‘All of a sudden I became aware of the absurdity of our situation: I knew that, while he inspected my Yugoslav passport, he must still carry the same one. There we were, citizens of one country falling apart and two countries-to be, in front of not yet a proper border, with passports that are not good anymore. (…) For the first time I experienced the border physically: it felt like a wall. In that moment, I knew that everything they say about walls coming down in Europe is lies. Walls are being erected throughout Europe, new, invisible walls that are much harder to demolish, and this border is one of them.’
Although experienced 24 years ago, it is hard to not see the resemblance to what is again, or still, happening throughout Europe and the rest of the world today. As Todorova (2009) notes, the new ‘Europe’ ends where politicians want it to end. The creation of boundaries is therefore not only a geographical question, but especially a political one. When the Yugoslav wars resulted in the fragmentation of seven small sovereign states, it revived the idea of the Balkan inhabitant as the Oriental other (cf. Said, 1999) of the educated and civilized European citizen, of Europe’s other within Europe (Van de Port 1994; Armbruster et al. 2003; Todorova 2009).
Thus while during the 1990s ‘Europe’ re-united with its eastern other half, ex-Yugoslav people tumbled deeper and deeper into their very own bloody, monstrous and barbarian category. Because of this, the Serbian newspaper Vreme (October 1999) headlined: ‘For the world, [we] will always stay these insane madmen and maniacs, wild men for whom there is nothing to be found in today’s or tomorrow’s Europe.’ This headline resonates with an omnipresent national story of the Serbian people as historical ‘defenders of Europe’ against Muslim domination, living on a fault line or frontier (first between the Roman and the Byzantine Empire, then between the Austro-Hungarian Empire and recently between the capitalist West and communist East). Already in the 13th century, the important Serbian historical spiritual leader Saint Sava wrote:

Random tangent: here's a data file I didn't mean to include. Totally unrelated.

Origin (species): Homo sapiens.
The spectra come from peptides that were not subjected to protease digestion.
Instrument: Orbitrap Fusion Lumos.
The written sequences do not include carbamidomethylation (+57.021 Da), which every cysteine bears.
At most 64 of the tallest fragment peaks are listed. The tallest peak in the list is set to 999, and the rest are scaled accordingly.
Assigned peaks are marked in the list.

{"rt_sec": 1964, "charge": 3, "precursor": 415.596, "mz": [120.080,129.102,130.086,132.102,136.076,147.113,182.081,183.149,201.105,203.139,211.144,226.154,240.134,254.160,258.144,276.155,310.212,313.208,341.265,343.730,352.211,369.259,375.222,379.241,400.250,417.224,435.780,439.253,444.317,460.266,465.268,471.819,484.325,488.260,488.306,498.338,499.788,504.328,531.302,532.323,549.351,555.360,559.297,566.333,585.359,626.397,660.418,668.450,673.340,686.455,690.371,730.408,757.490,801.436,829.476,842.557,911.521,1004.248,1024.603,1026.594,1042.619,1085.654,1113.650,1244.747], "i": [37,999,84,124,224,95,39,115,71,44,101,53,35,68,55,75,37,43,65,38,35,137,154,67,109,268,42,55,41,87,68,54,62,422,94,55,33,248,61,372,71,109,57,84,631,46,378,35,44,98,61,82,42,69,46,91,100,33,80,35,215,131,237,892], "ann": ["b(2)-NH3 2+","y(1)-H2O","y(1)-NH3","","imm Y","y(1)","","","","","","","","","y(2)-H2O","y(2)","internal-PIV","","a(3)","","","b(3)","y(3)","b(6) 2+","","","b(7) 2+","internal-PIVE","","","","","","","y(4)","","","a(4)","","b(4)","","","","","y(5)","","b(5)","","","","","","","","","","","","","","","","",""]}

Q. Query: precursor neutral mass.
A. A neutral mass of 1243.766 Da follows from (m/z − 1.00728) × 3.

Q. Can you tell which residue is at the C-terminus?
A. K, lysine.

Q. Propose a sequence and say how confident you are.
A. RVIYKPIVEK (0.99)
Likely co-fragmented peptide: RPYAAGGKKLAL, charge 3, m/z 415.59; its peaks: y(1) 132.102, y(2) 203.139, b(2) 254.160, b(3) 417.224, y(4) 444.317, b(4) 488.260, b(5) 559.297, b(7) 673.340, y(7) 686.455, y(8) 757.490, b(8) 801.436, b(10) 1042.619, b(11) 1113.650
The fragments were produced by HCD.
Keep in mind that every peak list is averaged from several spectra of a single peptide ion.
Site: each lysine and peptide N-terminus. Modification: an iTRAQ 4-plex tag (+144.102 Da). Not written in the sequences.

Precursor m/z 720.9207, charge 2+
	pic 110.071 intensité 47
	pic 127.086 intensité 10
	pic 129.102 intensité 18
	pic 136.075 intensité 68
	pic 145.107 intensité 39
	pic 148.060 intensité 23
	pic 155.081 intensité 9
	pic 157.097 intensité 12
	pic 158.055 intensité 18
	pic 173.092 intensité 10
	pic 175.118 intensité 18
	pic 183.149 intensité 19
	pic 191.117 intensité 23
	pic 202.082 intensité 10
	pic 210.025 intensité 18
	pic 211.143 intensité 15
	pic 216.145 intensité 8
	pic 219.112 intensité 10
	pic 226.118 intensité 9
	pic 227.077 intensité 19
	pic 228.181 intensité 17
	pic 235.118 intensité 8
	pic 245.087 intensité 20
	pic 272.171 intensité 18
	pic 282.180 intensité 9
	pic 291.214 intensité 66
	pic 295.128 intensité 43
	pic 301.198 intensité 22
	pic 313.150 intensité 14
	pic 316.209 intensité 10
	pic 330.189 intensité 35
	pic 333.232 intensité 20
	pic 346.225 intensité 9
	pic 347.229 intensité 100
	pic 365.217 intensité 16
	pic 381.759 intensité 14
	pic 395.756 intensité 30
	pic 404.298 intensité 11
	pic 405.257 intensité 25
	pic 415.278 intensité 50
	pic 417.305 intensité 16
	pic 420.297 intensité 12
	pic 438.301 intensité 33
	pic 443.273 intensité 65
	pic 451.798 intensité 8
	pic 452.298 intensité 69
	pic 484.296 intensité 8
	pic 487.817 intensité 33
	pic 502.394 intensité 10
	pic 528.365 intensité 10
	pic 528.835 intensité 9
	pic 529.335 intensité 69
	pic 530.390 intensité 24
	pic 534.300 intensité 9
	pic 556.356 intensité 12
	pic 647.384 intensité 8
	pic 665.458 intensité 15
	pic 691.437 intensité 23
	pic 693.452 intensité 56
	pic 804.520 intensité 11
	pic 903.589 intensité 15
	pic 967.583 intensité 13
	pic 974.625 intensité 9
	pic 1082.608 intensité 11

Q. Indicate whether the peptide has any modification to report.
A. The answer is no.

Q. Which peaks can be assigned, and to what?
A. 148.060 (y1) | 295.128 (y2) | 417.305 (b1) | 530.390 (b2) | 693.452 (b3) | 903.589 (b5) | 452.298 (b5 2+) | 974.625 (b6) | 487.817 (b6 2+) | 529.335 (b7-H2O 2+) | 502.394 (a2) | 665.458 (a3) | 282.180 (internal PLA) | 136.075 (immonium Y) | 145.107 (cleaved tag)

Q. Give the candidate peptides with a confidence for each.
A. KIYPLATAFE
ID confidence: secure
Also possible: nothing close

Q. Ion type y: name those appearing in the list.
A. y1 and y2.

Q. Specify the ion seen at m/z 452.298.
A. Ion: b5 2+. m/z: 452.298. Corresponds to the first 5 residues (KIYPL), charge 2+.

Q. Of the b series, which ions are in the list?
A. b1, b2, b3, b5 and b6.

‘At first we were confused. The East thought that we were West, while the West considered us to be East. Some of us misunderstood our place in this clash of currents, so they cried that we belong to neither side, and others that we belong exclusively to one side or the other. But I tell you, Irinej, we are doomed by fate to be the East of the West, and the West of the East, to acknowledge only heavenly Jerusalem beyond us, and here on earth – no one.’ (St. Sava to Irinej, 13th century)